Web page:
Spain, though its politicians are blind to the truth, Europe is the problem, not the solution. The prognosis, as the Economist reports, is bleak. The economy is in serious recession, the public sector is cutting spending and the private sector is reluctant to invest. Unemployment is among the highest in the Continent, with one person in every four out of work. High unemployment, falling demand and low investment impacts on tax receipts, which in turn impacts on Spain’s ability to meet its debt repayment targets. Weak banks, more bailouts, more and more austerity; down and down the spiral goes. Wilkins Micawber would understand: the result is indeed misery.
Then this really is the economics of the madhouse? No, it’s far too insane for that.
Economics are manipulated to enrich certain elite players.ReplyDelete
Errors in paragraphs 2&6ReplyDelete
The figures are scary - if the Greek bailout is hurting prudent German investors so much, Spain will break the bank and the camel's back!ReplyDelete
Indeed it will, Joe.Delete
Keynesians to a man - and not one ever ran a business. They're all rentiers who enrich themselves by skimming a percentage of the vast wealth looted from taxpayers used to bribe the civil service, NGO, and union gangs who get them elected, or from directorships and 'consultation' fees from companies seeking licenses, permits, and government contracts.ReplyDelete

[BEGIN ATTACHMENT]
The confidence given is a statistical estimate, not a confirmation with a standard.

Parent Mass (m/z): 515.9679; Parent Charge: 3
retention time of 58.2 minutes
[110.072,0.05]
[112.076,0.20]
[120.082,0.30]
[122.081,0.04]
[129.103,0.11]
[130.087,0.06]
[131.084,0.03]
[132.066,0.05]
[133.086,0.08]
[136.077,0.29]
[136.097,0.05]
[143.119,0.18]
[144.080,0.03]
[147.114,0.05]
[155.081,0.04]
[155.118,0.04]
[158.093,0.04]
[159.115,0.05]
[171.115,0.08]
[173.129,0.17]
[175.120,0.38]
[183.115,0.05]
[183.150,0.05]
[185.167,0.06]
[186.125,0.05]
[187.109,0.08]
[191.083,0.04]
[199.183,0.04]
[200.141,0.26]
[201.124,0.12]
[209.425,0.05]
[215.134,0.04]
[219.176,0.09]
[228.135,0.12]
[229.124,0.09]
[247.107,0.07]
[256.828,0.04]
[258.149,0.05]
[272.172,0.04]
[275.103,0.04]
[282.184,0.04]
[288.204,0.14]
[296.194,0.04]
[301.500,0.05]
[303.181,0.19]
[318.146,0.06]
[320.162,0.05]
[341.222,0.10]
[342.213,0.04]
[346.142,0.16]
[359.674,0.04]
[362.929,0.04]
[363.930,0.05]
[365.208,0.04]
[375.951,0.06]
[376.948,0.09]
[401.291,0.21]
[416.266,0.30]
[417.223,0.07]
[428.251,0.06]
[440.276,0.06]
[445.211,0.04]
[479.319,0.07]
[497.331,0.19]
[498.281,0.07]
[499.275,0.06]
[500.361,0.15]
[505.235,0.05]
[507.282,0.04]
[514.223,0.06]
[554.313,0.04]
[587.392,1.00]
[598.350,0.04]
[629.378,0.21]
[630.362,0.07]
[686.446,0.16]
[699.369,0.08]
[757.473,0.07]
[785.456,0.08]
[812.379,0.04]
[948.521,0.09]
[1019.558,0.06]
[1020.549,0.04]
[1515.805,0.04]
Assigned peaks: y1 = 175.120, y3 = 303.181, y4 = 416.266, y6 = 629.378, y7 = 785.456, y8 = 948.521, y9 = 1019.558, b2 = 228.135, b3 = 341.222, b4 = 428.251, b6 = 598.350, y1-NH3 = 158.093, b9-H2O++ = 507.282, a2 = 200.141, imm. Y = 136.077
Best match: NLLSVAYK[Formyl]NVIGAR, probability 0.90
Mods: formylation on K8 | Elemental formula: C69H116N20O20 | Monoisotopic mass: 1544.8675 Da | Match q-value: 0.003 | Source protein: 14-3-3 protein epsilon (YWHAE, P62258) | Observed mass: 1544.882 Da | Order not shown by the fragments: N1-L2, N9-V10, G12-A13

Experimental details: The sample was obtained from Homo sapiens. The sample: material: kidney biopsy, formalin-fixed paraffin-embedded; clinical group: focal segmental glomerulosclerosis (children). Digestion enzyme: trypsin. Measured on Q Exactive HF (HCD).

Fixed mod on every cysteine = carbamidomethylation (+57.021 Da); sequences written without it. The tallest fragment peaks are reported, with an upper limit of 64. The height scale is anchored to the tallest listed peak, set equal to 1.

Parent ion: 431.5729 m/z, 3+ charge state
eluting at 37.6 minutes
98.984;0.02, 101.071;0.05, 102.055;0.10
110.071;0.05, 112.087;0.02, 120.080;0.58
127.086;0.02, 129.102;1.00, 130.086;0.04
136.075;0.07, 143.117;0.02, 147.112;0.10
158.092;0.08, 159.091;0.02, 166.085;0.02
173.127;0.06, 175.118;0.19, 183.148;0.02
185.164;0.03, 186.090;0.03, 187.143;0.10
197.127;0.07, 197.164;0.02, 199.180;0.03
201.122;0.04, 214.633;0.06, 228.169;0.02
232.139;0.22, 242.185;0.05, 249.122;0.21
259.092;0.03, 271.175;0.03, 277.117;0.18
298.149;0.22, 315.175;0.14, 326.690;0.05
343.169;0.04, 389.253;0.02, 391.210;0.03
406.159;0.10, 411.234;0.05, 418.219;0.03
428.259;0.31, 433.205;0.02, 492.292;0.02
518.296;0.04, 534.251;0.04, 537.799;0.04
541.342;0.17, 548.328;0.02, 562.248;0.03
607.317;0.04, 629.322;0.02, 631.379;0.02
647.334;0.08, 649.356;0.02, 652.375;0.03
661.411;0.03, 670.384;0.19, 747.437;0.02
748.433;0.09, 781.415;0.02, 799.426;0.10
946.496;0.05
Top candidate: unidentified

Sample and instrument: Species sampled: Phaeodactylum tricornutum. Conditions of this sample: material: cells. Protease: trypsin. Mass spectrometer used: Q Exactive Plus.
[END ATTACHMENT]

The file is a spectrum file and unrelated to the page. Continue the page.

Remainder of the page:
Their "business" is the systematic, parasitic exploitation of real business, which has become a global infestation. I wonder if they will be smart enough to jump off?
When they are suitably feather-bedded, accounts in the Cayman Islands, Swiss banks and what have you. No, they are not smart enough to be corrupt!Delete
Ironicly most people at my work are talking about overseas holidays in Greece Spain or Ireland since the euro is sooooo cheap.ReplyDelete
Sadly, the advertising to travel to these country was really reflecting how sad their economy had been
The thing is, James, the exchange rate is quite high, which does not really reflect the value of the economies in question. If Greece still had the drachma and Spain the peseta the currency would be able to find its own level, making these places far more attractive than they are.Delete
Which misses the point.ReplyDelete
The point being fiscal union, followed by political union.
There would still be a certain amount of individuality amongst countries, but most decisions on taxation would be taken eu-centrally.
Since tax evasion is seen as a national sport in Italy, Spain and Greece I feel that even fiscal union will not be enough.
Greece is EMU history, if Spain is as well then the entire Union may as well fold-up. Since the bill for Spain may well reach one trillion euros we are certainly approaching an event that would cripple not only Europe but most of the world. Since private debt in this country is fast approaching the trillion pound mark we may, ironically, be worse off than either Spain or Greece. Read your mortgage agreement, until paid-off the lender owns it ( or at least the debt).
Yes, John, the dismal science and the dismal Union leaves us all, well, dismal.Delete
good posting about Beyond the Economics of the MadhouseReplyDelete